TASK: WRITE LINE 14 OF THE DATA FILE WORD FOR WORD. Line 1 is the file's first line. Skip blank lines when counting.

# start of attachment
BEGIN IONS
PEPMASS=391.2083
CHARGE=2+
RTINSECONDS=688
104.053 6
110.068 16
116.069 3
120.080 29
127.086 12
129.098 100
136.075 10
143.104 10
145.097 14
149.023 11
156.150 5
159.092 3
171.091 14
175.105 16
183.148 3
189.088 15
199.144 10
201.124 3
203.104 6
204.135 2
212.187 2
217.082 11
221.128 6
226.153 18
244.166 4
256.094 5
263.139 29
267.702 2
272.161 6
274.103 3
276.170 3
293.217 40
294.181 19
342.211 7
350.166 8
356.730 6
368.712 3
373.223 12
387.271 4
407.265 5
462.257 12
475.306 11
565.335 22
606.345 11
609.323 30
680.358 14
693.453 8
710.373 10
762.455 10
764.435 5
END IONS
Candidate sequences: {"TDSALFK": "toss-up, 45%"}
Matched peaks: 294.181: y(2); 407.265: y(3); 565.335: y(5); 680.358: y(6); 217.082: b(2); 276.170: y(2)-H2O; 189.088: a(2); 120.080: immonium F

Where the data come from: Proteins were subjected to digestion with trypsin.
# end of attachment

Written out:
149.023 11